Macroeconomic Review Q3 2017: Georgia’s exports are on the rise, but the devastation of hazelnut harvest may exacerbate regional inequalities in the country

Macroeconomic Review Q3 2017: Georgia’s exports are on the rise, but the devastation of hazelnut harvest may exacerbate regional inequalities in the country

The FINANCIAL -- Highlights of this issue:

• Georgia’s real GDP growth rate in Q3 reached 4.4% year-on-year, putting the country on the path to achieve 4.7% annual growth in 2017. Export, tourism and money transfer trends were behind the strong showing in Quarter 3.

• Supply side pressures will keep inflation above the 4% target in 2017.

• The Georgian lari (GEL) depreciated against the trade partner currencies both relative to the previous quarter and relative to Q3 of the last year.

• Exports rose overall by 25.5% year-on-year in Q3, which was chiefly due to an increase of external demand for traditional Georgian exports, namely ferro-alloys, car re-exports, and wine. The latter increased by 61.2% year-on-year.

• Hazelnuts, one of country’s top exports, declined by nearly 56% compared to last year due to harvest damage caused by brown marmorated stink bugs in Western Georgia.

• Exports to CIS countries are becoming prominent once again, driven by the increase of exports to Russia, Azerbaijan and Armenia.

• Improvement in credit activity was one of the main drivers of economic growth in the third quarter of 2017. Retail loans increased by nearly 25% % YoY, while business loans showed a 9.5% increase.

• In Q3 2017, the volume of remittances in Georgia grew by nearly 20% compared to last year’s level. All primary source countries (Russia, the U.S., Italy, Greece and Israel) showed a positive annual change. Remittances from abroad constituted 3.2% of total monthly average income in Georgia; however, for recipient families this share accounted for 42%.

• Tourism was yet another significant factor accelerating economic growth in Georgia in Q3. In the reported period, Georgia hosted 2.827 million international arrivals, a 26% year-on-year increase.

Economic Growth

Georgia’s real GDP growth was 4.4% year over year (YoY) in Q3 2017, which, according to ISET-PI forecasts, puts the country on track to reach 4.7% annual growth. The forecasts from other international institutions tracking economic growth in Georgia were also inching upward. The National Bank of Georgia increased its forecast of annual growth by a 0.5 percentage point (pp) to 4.5%. The EBRD, IMF World Bank and ADB also revised their previous forecasts upward.

The Georgian economy continues to recover from its sluggish growth of previous years. The recovery is due to improvements in both the domestic and the external environment.

Among the domestic factors one can name stronger consumer and business confidence, increase in government expenditure and private credit activity, all of which boosted both domestic investment and consumption. In the same time, the hike in exports of goods, rising tourism, and increased money transfers were the main external drivers of economic growth in Q3 2017.

High economic growth rates in neighboring countries benefited the Georgian economy through trade and remittances flow. After two consecutive years of economic recession, Russia is expected to show 1.8% YoY growth of real GDP in 2017, while Armenia and Turkey are expected to reach 3.5% and 5.1% respectively (by IMF forecast). Only Azerbaijan is exhibiting a weaker economic performance this year, continuing to struggle with high inflation and, consequently, fiscal and monetary tightening. The country’s economic growth is expected to turn positive only in 2018.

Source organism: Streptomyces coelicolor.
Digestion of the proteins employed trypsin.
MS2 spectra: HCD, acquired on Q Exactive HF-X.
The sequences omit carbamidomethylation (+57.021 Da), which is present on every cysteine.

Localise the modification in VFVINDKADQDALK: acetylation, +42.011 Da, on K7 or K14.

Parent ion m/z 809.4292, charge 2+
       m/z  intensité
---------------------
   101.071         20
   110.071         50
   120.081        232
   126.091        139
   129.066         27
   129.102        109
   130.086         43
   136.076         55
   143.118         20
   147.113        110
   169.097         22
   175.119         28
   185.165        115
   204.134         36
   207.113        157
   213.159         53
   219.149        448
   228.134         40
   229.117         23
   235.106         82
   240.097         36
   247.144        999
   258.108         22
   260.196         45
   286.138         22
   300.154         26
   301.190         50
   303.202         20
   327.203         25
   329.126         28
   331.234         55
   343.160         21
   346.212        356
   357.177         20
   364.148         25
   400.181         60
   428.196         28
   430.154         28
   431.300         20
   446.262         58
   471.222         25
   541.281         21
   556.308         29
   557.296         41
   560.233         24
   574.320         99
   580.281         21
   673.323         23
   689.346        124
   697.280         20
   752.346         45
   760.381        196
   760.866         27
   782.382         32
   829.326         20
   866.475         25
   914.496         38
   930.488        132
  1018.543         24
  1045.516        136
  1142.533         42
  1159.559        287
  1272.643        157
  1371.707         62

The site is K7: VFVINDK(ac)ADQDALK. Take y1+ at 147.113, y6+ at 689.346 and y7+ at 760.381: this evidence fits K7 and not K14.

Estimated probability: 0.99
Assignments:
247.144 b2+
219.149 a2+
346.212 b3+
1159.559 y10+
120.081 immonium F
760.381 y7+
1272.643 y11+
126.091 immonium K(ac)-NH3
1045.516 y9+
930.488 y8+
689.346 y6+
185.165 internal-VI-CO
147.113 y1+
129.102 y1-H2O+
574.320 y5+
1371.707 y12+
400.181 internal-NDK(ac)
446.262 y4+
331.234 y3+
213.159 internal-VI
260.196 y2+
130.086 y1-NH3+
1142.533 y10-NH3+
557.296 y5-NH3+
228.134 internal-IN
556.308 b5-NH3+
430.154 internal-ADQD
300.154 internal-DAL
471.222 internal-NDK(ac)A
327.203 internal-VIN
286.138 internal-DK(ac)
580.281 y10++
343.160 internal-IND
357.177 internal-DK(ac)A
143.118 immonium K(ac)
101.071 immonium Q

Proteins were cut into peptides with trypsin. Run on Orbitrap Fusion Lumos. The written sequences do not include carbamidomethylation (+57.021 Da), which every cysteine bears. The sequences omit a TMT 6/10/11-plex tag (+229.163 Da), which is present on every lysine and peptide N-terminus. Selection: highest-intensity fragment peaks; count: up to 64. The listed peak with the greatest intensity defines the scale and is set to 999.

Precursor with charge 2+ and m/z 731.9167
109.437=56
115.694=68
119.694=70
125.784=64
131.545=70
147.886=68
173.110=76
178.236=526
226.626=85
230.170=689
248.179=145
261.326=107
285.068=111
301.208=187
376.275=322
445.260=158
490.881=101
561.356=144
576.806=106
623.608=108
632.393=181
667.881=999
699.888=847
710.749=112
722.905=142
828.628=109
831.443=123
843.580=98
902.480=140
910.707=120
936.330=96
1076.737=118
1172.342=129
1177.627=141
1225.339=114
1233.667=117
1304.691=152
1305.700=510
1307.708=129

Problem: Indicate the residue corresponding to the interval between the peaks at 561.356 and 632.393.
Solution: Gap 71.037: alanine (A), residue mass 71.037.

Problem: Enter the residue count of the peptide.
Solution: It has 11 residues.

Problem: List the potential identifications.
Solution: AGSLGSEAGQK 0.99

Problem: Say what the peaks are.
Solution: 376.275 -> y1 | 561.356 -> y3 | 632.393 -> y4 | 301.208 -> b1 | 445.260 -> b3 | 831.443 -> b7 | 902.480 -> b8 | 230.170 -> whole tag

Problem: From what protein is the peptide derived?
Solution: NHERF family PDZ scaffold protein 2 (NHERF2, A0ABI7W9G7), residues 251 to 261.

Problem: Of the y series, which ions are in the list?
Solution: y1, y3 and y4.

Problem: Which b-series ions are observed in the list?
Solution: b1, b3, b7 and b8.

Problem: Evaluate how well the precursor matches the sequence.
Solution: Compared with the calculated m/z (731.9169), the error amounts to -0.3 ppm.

Consumer and Business Confidence

The Consumer Confidence Index (CCI), was significantly higher in Q3 than in the same period last year – an increase of 4 index points. The present situation and expectation indices were up by 6.9 and 1 index points respectively.

The Georgian Business Confidence Index (BCI), a barometer of business sentiment and a guide to domestic investment and business environment also showed positive annual changes, reaching 27.0 index points (a 2-point improvement year-on-year). The third quarter increase in the BCI was mostly driven by strong performance in the last quarter and a significant improvement in expectations.


According to Geostat, producer and consumer prices increased on average by 11.9% and 5.6% respectively in Q3.

The following external and domestic factors contributed to the annual price hike:

a. The price increase of oil products on the world market. On average, the fuel price index (Indexmundi) increased by 13.6% YoY.

b. The price increase of food commodities on the world market. FAO Food Price Index increased by 7% YoY.

c. Nominal depreciation of GEL against USD. Despite the fact that GEL stabilized against the USD in Q3 2017, on average Lari lost 4.3% of its value again the US dollar year on year.

d. Supply side pressure due to the hike in excise taxes on fuel, tobacco products, and car imports.

The biggest driver of annual CPI inflation was the price change on food products, which rose by 6.6% YoY (2 pp).

Supply side pressures will keep annual inflation above its target level (of 4%) during 2017. Next year, however, inflation is expected to return to the 3% target. The NBG continues to hold monetary policy rate constant at 7% level, trying to control inflationary expectations towards the end of 2017.

Exchange rate

The lari nominal exchange rate depreciated only slightly against both the US dollar (-0.1%) and the euro (-7%) compared to the second quarter of 2017. In annual terms the lari was down against these currencies, by 4.3% and 9.7% respectively.